"simple" societies are argued to practice technologies that in various degrees control nature and master it though principles of efficiency and adaptive fitness. culture. 1993. separating the study of artifacts from the study of artifice reinforces this ideology of somnambulism and projects it backward in time (Dobres. 1987. Bender (1985). 27-28. maximization. nature. p.g.. A c o m m o n assumption still lingering in hunter-gatherer studies is the notion that "primitive" people exist in balance with nature and have not (yet) domesticated "it. pp. 6." Yet at the same time.b e t w e e n knower and known (Keller. 1991). 1991a). The scientific terminology archaeologists adopted in their conversion to positivist methodologies sustains a distanced relationship between the researcher and his or her object of s t u d y . 1979). . but for the study of prehistoric technology a curious disjunction results. 134. 1991. Tringham. Ironically. maximization and efficiency).. the conceptual and analytic tools called upon to study and interpret these "simpler" technologies are the same ones employed to describe and understand "complex" industrial technologies such as our own (e.g. Spender. Brumfiel (1992. control) are employed uncritically. Spector. and Lee (1979) have all questioned whether such a phenomenon applies to hunter-gatherers. Heidegger's second point is that in most studies of technology. 1989). . In so doing. less attention is given to the social dynamics of technological activities and to the social relations they entail. 1990. Westkott. 1980. In fact. Lewis-Williams. 1991a). efficiency. Winterhalder and Smith. The universality of these assumptions is problematic at best..230 Dobres and lloffman that because technology is defined primarily as acts of making and using material culture.. 1993. with its close connection to materials sciences and engineering. The Language of Technological Discourse. technology) and principles (e.g.. This is due in part to the emphasis on studying phenomena that are quantifiable and measurable.g. p. 1992. fundamental categories (e. and principles of time-budgeting management (Torrence. Ingold (1990. who are less likely to objectify what we call the natural world (also Merchant. 1981). see also Wylie. optimal foraging theory (e. 1980. Even the language of archaeological research on prehistoric technology supports the artificial separation of technology and society. 1983). Ridington (1982).. Technological discourse helps to objectify and limit technology to things and relations among things such that people often drop out of the picture altogether (Ingold. Bettinger. or Speaking of Techniques . particularly in archaeometry.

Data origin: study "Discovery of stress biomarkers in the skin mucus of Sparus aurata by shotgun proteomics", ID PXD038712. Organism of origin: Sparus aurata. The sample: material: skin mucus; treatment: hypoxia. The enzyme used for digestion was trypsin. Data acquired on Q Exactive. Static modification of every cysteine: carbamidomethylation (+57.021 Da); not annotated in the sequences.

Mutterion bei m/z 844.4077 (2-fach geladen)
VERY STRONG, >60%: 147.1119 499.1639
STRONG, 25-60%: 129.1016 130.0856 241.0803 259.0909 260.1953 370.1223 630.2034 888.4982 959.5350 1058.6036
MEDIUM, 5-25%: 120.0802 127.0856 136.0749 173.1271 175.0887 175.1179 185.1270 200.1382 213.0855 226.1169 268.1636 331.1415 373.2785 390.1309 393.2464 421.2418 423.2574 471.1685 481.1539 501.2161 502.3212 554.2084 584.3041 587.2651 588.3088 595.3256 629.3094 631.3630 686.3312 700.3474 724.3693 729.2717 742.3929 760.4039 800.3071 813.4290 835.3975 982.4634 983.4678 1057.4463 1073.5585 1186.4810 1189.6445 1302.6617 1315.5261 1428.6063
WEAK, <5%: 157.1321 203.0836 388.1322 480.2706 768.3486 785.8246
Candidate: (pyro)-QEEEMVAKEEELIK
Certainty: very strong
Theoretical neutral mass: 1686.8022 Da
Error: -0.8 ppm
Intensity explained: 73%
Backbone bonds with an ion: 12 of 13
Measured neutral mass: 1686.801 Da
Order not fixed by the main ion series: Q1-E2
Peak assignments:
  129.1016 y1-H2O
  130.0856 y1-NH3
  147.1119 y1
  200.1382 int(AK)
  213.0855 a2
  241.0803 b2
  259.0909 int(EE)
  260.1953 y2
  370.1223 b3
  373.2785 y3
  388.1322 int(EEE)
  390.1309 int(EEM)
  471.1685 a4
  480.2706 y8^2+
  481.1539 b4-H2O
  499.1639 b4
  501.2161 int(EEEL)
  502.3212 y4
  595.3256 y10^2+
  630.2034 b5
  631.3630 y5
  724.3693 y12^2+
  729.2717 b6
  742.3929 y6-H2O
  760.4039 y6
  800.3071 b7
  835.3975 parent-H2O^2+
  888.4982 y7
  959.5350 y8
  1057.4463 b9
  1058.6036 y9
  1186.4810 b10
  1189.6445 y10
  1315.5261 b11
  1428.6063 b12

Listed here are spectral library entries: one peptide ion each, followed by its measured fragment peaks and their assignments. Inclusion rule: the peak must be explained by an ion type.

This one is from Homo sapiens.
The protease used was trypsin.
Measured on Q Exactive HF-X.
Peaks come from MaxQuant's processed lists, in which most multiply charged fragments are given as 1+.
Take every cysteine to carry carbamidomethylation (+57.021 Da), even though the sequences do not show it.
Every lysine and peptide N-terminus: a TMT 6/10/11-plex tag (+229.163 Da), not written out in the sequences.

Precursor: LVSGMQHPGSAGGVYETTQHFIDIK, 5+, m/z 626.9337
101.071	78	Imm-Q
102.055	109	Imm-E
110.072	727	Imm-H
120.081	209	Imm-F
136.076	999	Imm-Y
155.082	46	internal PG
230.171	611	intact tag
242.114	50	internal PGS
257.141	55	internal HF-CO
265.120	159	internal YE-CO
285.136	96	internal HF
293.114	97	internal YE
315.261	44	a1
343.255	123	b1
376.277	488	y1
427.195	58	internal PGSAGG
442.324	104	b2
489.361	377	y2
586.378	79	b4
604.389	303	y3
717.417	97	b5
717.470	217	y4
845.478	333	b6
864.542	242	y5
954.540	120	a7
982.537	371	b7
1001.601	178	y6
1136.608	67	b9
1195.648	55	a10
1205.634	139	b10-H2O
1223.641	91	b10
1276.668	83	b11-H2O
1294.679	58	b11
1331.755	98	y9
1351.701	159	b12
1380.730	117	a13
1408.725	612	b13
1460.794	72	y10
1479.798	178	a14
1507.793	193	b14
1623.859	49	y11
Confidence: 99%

or external forces (e. and actions that actually link variables are not diagrammed. 1986). principles of efficiency or need. 1990. social agency plays a key role in defining. However. 2). . may be more appropriate for discussing or describing technology because of the centrality of human agents in a hermeneutic perspective (see also Hodder. an understanding of how language shapes research and interpretation helps to highlight the discrepancies operating between what archaeologists attempt to u n d e r s t a n d .is the general goal of many contemporary scholars interested in the study of technology. environmental. Social actors are reduced to invisible. decisions. Moore. equivalent. p. economic. Reintegrating Society and Technology: Toward a Redefinition of Technology To reintegrate what have been heuristically separated dimensions of human life m technology and s o c i e t y . Ridington (1988) argues convincingly that an "interpretive language" such as that derived from hermeneutics. Environmental and other physical factors are background structures within which all social endeavors are contextualized.. and articulating particular technologies and their operational sequences. change in archaeological vocabulary itself will not lead to a greater or better understanding of prehistoric technology. .and the concepts they employ. functions rather than performers. 1992. and production of their material world (Mitcham. 1986. 1980. abstract units of labor power. To explain change primarily with reference to the inherent mechanical properties of raw materials. human agents are central to the dayto-day creation. . determining. perception.Social Agency and Prehistoric Technology 231 pp. p. 1958). 318. or symbolic ones (Herskovits.dynamic social p r o c e s s e s . 1991). Of course. The motivations. so that a small "black box" intervenes between each pair of linked components. and the authors discussed above have suggested. . or resource changes) still fails to account adequately for how people effected and incorporated such changes into their production repertoires (Brumfiel. political. which are activities rather than agents. but in the day-to-day enactment of social relations involved in solving technical problems. 1960). studies of technological change do not propose models that make social actors or cultural reason instrumental (van der Leeuw. Heidegger. At present. which he distinguishes from the etic language for academic theory. As Marx. 552-553) recently underscored this point in her assessment of some general problems and limitations of ecosystems theory and the reliance on flowcharts for archaeology in general: The emphasis on systems rather than social actors also determines the units that constitute the boxes or components in [a] flowchart. Simondon. Cross. There is no real distinction between the material aspects of human life and the social. climatic.g.